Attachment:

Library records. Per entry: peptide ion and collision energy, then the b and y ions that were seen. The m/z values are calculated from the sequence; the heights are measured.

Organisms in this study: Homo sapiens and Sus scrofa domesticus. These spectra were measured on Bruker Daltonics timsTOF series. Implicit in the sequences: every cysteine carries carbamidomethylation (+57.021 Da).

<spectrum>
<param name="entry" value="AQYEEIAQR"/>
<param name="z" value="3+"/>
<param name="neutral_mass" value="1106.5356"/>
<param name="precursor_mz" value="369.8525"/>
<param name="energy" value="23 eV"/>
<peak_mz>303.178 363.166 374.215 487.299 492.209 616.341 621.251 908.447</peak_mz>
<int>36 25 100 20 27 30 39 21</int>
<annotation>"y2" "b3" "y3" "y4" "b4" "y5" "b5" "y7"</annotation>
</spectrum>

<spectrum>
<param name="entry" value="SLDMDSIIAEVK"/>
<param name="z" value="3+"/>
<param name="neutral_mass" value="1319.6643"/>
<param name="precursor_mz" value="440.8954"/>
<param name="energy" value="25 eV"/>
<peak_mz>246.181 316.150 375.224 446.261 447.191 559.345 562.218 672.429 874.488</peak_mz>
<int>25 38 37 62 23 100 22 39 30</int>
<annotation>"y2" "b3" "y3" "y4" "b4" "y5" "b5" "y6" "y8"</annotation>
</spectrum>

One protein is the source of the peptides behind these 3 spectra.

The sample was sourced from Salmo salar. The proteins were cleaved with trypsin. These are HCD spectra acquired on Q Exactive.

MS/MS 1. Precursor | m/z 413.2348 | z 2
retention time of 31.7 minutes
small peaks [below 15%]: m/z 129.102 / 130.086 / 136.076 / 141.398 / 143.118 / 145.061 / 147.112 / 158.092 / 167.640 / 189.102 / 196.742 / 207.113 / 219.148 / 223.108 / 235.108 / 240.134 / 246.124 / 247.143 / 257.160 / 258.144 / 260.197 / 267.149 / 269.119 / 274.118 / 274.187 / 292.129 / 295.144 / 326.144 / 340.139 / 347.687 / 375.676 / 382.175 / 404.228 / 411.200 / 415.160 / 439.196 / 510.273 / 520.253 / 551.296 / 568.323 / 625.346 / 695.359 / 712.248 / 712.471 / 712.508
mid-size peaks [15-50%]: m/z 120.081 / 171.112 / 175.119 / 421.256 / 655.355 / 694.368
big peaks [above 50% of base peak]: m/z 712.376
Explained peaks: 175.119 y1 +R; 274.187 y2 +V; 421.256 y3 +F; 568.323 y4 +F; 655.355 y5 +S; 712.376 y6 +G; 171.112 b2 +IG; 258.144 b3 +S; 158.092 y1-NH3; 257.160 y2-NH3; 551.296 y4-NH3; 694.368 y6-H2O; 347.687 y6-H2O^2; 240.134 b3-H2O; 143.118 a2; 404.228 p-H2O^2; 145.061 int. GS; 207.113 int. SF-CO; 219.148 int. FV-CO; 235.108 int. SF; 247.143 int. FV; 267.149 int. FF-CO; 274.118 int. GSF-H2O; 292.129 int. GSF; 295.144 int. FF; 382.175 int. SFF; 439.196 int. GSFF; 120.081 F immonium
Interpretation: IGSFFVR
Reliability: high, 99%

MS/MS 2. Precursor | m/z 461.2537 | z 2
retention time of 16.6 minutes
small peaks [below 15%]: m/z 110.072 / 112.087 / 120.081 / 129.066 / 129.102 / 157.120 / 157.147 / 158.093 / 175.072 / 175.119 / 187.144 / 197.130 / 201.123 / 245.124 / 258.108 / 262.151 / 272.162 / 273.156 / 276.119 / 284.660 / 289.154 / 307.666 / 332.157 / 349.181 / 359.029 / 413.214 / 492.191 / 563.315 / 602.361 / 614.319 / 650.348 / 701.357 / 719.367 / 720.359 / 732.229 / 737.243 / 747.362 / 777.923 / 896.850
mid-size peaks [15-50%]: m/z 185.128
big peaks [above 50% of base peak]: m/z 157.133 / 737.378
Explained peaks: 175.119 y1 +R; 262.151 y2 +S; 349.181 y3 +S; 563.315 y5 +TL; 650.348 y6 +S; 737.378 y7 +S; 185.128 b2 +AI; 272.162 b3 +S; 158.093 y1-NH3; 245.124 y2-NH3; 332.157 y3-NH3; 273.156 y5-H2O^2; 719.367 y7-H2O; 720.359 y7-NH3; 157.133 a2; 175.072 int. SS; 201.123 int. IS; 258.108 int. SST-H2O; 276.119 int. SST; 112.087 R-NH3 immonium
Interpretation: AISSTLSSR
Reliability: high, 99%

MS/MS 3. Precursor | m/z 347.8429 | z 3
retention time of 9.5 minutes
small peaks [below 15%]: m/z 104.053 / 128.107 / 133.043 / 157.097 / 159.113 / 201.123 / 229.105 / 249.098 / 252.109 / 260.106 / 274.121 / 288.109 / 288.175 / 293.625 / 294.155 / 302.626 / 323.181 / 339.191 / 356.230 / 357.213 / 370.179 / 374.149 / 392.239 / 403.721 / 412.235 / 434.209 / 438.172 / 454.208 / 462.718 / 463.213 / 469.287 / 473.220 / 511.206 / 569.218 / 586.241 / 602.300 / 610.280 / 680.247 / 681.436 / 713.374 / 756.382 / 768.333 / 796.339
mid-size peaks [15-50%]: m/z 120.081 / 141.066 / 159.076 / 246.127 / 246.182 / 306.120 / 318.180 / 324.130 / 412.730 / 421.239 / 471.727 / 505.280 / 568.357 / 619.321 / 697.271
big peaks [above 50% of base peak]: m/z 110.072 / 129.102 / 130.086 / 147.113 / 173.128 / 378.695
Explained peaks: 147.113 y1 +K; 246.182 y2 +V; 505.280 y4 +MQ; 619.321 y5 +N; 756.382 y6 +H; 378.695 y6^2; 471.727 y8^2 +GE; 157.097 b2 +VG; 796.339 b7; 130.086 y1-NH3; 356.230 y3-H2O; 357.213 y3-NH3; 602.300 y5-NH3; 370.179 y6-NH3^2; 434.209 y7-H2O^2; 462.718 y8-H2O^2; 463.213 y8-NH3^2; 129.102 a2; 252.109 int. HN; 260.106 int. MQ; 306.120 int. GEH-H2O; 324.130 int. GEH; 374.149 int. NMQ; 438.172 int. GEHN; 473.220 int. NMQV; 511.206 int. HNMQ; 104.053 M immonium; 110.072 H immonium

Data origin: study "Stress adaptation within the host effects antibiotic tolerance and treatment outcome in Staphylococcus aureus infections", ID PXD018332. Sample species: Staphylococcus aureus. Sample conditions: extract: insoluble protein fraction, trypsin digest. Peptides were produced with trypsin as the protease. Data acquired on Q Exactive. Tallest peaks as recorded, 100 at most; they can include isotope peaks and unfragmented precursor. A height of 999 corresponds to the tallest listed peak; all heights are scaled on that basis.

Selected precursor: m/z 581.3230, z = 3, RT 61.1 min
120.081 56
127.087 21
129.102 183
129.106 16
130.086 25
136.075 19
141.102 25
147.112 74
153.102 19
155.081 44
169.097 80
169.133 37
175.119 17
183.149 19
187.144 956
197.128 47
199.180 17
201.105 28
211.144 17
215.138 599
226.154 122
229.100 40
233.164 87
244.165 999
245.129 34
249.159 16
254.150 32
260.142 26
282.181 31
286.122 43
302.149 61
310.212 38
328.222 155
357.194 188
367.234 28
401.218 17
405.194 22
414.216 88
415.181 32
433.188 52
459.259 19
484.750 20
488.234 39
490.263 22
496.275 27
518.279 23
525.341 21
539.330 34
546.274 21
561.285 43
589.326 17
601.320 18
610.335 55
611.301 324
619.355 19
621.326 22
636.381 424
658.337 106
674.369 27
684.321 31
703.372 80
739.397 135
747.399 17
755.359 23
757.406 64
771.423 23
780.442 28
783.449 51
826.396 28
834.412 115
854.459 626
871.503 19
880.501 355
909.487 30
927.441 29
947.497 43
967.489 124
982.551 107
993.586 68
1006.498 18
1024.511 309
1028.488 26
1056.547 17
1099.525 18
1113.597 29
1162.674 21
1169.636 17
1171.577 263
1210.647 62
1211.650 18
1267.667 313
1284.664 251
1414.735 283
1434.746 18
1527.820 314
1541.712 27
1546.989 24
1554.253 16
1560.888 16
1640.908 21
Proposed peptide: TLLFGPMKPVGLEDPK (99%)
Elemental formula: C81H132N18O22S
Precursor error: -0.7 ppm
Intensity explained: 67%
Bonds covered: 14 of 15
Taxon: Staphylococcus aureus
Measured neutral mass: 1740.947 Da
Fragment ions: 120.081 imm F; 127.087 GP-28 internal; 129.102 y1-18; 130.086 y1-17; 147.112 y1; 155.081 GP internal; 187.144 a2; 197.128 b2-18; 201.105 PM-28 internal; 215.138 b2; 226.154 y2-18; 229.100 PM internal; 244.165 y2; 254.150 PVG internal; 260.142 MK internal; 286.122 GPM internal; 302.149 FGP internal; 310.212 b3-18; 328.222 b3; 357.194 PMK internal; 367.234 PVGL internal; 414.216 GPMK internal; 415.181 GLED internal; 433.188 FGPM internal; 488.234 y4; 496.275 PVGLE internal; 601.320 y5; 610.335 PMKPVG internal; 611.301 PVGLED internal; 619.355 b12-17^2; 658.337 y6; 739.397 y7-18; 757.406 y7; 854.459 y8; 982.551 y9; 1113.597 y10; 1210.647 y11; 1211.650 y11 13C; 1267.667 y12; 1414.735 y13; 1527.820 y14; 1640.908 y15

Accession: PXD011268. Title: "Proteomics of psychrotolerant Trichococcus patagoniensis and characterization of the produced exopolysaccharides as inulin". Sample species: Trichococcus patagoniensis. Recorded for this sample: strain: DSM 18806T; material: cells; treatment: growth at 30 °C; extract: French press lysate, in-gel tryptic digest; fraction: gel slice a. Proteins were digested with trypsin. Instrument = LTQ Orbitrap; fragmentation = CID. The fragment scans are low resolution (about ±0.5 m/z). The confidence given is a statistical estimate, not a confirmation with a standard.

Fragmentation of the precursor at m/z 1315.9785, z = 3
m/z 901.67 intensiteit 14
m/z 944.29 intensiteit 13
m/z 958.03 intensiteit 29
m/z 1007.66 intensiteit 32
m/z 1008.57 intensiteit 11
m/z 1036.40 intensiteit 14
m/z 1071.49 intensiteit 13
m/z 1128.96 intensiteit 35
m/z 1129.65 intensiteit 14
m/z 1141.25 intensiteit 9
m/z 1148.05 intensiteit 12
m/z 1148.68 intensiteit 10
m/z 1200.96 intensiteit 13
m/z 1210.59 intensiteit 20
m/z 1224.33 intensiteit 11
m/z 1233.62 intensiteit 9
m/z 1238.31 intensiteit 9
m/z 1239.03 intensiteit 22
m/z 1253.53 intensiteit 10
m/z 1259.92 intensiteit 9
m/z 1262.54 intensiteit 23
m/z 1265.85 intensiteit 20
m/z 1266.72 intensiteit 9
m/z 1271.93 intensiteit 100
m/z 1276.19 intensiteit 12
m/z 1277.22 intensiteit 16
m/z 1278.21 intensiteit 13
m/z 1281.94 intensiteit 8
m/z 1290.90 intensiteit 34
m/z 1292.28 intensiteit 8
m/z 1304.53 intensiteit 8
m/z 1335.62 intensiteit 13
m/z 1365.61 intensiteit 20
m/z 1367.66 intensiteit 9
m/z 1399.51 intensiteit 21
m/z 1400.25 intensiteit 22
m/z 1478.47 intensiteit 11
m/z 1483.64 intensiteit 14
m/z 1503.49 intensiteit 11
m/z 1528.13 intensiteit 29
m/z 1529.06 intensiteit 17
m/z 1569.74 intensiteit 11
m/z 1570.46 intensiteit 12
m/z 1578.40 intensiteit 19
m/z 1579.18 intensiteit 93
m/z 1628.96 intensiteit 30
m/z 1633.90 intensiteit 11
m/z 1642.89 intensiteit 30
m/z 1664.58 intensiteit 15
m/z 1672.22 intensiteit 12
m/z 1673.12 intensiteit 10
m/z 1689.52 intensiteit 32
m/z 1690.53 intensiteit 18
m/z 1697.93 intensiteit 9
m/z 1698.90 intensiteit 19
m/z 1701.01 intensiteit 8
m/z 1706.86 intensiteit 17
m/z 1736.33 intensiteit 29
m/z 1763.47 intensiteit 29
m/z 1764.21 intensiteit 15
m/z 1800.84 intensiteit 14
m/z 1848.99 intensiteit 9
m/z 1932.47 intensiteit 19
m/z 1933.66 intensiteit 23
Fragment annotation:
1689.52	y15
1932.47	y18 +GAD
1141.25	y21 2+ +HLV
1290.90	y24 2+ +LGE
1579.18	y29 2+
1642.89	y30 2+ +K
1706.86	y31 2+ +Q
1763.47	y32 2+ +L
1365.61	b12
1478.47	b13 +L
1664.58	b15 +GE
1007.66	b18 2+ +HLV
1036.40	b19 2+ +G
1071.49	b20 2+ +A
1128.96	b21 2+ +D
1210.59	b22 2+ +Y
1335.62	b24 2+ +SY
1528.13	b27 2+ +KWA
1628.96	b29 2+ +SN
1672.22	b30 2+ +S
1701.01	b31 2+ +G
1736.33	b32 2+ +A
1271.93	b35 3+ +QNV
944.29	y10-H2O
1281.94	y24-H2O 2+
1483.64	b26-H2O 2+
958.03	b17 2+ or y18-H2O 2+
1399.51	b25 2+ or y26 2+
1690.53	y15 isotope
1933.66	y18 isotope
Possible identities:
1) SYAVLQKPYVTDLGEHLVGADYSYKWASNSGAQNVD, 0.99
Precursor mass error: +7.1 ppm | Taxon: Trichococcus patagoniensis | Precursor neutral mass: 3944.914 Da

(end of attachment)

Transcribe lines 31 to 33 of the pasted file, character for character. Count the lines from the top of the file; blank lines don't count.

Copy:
Interpretation: IGSFFVR
Reliability: high, 99%

MS/MS 2. Precursor | m/z 461.2537 | z 2